With one of the highest per capita incomes in the world, Doha's cost of living might be expected to be quite high. On the contrary, it’s one of the more affordable Gulf-region destinations. The 2020 Mercer Cost of Living Index ranks Doha 109th out of 209 cities surveyed and shows that prices are competitive even among major world cities.

With tax-free incentives, the cost of living in Qatar's capital city can be quite attractive, but all this depends on the expat's employment package, their lifestyle choices and how they choose to spend their money.


Cost of accommodation in Doha

Accommodation in Doha is generally financed by an expat’s employer, and the type of housing arranged is based on the number of family members present.

Within expat compounds, rent often includes access to communal areas, such as a gym, pool, and even mini-markets and nurseries. The prices of stand-alone villas are set by the landlord and/or owner. These tend to rise in cost annually, despite laws intended to protect renters. It is best to keep this in mind when arranging a lease.

There are areas in Doha where expats can own property. Among the most popular are the Pearl development project, a mix of commercial, retail and residential space (that includes apartments and villas) built on reclaimed land. Buying property is expensive and complicated, and most expats prefer to rent.


Cost of food in Doha

Qatar relies heavily on imports for nearly everything, from fruit and vegetables to meat and other goods, and food prices in Doha are therefore high. Buying local will always save a buck or two, and buying the brand names that expats recognise from home will always cost a pretty penny. It’s best to shop around for certain items, as they can vary by several riyals depending on the outlet.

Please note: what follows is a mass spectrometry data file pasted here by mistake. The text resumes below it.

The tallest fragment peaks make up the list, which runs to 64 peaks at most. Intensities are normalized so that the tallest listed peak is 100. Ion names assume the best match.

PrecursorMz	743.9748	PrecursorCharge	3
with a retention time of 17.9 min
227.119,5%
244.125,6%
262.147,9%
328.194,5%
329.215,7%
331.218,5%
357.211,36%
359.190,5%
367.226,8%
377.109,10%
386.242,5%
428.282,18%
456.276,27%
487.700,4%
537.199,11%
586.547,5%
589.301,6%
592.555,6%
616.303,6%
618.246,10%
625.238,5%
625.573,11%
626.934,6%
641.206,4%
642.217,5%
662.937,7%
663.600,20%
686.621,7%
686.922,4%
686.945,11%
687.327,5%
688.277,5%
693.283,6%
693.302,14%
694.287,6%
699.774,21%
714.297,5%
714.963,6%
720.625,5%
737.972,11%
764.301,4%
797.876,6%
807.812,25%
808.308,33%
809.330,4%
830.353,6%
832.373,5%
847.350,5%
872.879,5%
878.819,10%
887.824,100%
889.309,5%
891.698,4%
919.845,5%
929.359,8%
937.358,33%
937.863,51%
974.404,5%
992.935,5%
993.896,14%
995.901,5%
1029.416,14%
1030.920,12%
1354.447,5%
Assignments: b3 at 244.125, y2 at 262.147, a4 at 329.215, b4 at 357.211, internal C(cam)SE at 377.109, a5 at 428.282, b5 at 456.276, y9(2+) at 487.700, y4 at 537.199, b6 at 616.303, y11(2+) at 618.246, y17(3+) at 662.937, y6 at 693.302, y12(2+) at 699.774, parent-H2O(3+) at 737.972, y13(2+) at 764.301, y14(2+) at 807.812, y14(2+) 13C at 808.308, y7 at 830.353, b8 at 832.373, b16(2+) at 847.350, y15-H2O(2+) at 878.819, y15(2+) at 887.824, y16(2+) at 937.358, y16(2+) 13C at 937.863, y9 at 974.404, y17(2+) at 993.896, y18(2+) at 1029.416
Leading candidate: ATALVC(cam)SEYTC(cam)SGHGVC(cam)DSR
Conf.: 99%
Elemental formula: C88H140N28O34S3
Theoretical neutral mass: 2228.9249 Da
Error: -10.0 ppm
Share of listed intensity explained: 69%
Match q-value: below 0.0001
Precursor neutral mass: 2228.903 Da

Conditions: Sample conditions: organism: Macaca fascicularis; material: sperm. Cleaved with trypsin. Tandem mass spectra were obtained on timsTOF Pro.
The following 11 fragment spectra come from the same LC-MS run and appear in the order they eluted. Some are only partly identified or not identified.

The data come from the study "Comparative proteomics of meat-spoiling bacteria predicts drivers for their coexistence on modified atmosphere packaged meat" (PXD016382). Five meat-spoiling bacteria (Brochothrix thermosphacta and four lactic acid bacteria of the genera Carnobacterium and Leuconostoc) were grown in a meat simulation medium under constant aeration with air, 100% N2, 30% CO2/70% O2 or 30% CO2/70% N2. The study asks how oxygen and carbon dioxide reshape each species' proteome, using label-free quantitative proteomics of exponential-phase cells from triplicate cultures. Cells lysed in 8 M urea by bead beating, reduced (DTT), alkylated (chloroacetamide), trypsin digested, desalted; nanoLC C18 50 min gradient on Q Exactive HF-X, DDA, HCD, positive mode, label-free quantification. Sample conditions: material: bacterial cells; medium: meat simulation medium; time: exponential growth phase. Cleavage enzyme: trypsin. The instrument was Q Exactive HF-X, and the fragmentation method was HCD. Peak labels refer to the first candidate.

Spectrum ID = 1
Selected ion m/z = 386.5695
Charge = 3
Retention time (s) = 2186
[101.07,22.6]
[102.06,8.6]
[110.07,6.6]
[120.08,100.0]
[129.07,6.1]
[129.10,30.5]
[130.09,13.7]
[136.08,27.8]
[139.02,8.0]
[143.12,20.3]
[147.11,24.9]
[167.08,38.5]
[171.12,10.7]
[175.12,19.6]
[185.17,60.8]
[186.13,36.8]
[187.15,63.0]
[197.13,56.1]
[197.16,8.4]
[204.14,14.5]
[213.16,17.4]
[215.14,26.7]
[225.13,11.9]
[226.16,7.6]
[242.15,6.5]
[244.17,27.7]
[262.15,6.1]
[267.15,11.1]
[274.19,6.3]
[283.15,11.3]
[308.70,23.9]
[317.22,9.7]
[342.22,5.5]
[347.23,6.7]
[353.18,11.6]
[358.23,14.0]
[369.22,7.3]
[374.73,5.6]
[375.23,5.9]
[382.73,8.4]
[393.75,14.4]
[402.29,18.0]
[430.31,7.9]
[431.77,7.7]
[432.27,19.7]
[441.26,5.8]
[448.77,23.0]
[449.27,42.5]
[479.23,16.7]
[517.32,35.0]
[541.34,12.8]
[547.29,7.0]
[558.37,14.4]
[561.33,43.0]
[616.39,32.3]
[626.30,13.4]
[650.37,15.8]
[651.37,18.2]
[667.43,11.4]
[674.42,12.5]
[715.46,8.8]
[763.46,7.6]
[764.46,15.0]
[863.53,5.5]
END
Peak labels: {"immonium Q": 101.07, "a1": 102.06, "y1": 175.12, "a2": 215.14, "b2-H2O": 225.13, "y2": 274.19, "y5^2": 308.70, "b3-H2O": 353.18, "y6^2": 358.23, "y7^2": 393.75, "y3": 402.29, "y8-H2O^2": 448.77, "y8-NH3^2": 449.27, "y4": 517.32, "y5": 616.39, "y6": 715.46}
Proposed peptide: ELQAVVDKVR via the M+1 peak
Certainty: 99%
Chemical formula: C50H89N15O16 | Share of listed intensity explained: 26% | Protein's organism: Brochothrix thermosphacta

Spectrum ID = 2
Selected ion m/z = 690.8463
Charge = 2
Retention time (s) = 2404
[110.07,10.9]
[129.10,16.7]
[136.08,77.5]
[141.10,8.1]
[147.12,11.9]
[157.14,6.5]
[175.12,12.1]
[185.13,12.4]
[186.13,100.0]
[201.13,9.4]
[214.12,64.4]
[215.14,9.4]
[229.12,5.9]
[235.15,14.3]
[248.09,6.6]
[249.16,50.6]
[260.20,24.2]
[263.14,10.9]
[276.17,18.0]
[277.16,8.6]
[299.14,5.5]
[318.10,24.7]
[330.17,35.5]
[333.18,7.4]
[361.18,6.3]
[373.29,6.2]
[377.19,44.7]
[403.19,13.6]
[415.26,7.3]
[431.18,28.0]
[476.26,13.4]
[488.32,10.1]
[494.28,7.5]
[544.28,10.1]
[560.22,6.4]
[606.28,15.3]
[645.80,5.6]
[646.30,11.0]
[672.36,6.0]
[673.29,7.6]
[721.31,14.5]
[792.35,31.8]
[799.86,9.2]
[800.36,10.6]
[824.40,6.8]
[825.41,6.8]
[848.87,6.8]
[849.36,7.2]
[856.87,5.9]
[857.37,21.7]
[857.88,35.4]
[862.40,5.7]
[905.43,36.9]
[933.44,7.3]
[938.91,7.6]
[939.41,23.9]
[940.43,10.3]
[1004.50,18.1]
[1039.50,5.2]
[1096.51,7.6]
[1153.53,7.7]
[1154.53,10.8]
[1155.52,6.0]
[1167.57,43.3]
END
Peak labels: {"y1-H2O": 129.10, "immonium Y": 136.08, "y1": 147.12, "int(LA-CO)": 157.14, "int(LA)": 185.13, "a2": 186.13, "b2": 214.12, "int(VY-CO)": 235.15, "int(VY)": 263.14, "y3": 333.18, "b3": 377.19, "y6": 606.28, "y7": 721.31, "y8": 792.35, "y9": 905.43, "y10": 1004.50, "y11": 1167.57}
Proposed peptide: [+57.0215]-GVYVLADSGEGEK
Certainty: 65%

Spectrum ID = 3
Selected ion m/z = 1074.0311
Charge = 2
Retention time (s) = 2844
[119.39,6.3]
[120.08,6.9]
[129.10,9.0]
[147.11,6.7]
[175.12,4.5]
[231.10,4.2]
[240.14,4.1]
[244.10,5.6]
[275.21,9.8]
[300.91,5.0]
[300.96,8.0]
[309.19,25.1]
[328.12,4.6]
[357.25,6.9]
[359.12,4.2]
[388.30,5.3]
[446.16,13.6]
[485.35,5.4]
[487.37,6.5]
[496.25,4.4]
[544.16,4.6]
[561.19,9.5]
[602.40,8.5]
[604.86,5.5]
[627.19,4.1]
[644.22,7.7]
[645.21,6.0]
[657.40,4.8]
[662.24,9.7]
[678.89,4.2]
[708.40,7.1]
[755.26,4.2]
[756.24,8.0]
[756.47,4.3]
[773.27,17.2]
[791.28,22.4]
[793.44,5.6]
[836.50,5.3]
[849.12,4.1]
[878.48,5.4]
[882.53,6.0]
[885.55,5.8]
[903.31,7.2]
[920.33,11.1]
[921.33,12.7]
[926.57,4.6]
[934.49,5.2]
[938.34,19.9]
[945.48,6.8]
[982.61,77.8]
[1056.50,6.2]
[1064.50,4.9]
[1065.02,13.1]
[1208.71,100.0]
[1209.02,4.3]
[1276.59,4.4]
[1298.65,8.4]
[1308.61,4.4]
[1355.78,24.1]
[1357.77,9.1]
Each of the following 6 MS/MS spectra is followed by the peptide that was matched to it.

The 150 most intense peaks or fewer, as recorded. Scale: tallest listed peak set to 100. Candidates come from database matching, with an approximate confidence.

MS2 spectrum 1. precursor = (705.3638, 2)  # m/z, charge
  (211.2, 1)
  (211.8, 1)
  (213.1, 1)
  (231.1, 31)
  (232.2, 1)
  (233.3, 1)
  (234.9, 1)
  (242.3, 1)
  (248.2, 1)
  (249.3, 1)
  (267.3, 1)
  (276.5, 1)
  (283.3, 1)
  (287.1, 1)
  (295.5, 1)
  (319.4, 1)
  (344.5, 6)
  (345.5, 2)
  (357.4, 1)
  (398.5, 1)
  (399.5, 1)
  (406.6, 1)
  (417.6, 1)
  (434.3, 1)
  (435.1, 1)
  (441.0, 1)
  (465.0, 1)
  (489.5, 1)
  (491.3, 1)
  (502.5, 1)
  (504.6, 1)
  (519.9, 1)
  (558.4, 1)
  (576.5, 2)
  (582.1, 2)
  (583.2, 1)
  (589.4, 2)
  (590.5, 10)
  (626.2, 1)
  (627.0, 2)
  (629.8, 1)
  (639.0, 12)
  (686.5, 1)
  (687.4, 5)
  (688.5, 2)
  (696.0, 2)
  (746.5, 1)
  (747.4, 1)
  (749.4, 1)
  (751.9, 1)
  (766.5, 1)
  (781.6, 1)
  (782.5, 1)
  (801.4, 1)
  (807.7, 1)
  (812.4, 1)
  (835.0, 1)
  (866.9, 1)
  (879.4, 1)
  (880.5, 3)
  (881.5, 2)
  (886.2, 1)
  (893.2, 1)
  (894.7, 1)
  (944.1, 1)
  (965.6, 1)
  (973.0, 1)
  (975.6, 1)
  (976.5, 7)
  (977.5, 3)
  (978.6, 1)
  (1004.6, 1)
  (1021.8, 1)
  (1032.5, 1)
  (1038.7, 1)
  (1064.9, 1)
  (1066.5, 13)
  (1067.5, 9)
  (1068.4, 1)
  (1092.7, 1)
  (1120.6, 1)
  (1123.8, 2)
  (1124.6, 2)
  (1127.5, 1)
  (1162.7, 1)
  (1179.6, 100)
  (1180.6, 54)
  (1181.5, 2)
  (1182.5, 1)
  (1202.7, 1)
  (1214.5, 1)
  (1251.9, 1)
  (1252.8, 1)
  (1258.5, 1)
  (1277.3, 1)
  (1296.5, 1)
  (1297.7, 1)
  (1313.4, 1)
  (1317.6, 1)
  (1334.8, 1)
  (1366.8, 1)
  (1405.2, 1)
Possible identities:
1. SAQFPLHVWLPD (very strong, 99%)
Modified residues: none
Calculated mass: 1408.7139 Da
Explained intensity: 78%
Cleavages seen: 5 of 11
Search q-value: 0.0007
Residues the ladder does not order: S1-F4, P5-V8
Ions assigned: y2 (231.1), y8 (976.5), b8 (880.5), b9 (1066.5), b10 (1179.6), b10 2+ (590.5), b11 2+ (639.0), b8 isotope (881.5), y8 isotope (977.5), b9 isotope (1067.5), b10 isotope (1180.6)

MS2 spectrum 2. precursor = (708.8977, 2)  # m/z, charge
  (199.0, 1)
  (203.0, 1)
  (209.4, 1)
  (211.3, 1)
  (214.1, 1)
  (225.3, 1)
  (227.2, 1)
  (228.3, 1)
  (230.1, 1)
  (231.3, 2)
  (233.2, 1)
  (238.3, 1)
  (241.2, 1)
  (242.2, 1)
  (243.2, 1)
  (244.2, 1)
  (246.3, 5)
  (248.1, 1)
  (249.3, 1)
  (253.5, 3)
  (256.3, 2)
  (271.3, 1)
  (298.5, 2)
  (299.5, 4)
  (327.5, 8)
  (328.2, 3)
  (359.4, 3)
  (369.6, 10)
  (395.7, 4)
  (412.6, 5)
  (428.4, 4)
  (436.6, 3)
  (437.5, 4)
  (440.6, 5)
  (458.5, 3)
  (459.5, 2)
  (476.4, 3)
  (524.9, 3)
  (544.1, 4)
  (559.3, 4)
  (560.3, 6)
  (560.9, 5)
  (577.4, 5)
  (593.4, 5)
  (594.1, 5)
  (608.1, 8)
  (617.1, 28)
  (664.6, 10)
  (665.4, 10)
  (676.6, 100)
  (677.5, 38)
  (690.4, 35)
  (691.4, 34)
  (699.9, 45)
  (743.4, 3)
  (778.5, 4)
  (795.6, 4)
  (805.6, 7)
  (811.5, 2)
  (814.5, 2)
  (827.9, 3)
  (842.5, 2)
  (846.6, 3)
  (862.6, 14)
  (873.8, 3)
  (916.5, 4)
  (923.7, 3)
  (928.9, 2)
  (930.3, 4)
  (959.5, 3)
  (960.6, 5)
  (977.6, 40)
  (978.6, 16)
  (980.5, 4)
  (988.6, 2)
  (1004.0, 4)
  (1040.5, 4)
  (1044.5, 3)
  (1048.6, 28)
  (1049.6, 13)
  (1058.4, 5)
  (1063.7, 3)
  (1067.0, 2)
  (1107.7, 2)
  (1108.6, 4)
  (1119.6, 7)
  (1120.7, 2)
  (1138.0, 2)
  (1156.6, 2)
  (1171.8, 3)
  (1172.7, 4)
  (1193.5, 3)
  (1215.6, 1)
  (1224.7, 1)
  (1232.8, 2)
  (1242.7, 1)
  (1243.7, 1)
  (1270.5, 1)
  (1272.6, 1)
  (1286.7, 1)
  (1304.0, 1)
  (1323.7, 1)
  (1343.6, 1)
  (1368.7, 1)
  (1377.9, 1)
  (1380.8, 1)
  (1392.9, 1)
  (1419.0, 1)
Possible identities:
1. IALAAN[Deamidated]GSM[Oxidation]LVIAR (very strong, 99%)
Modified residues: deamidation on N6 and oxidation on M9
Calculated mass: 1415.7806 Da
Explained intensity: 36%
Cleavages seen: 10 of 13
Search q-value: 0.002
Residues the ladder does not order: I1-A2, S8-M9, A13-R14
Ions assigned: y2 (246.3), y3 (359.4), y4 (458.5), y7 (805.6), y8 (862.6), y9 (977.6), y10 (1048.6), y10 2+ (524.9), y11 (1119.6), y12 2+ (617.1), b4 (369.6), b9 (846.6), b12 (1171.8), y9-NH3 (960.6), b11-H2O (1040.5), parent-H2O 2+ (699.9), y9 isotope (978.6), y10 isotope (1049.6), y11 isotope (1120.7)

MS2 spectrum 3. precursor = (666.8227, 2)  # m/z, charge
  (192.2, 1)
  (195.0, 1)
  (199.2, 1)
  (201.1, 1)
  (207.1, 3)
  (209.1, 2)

There is a range of grocery stores, from the bargain favourite Carrefour to the more expensive Mega Mart, which tends to feature international brands and speciality items, such as organically farmed eggs. There are a host of neighbourhood shops and local establishments, such as Food World, Family Food Center, Al Meera, Lulu Hypermarket and Qmart. 


Cost of schooling in Doha

Some employee packages include schooling for children and many have a maximum number of children they will fund. Some policies afford school compensation for children from three years of age and others only from age five. These details vary, so it’s best to check with the expat's recruiter or the hiring business's human resources department from the onset of contract negotiations.

Expats should keep in mind that tuition at international schools is expensive and can increase depending on the child's age and if they are to be involved in after-school or extra-curricular activities.

The best schools and nurseries often have long waiting lists, so if expats are trying to decide between two schools or have a particular institution in mind, it’s best to get on the waiting list as soon as possible.


Cost of healthcare in Doha

Qatar’s Hamad hospital and clinic system provide free healthcare to nationals and residents. Expats need to obtain a health card either from the employer’s Human Resources office or via the hospital system directly to use these services. Emergency services are free, while visits to the government clinics without a health card will incur a fee.

Expats should note that, because everyone in the country does have access to these services, lines can be agonisingly long and the appointment system is not as punctual as in other countries.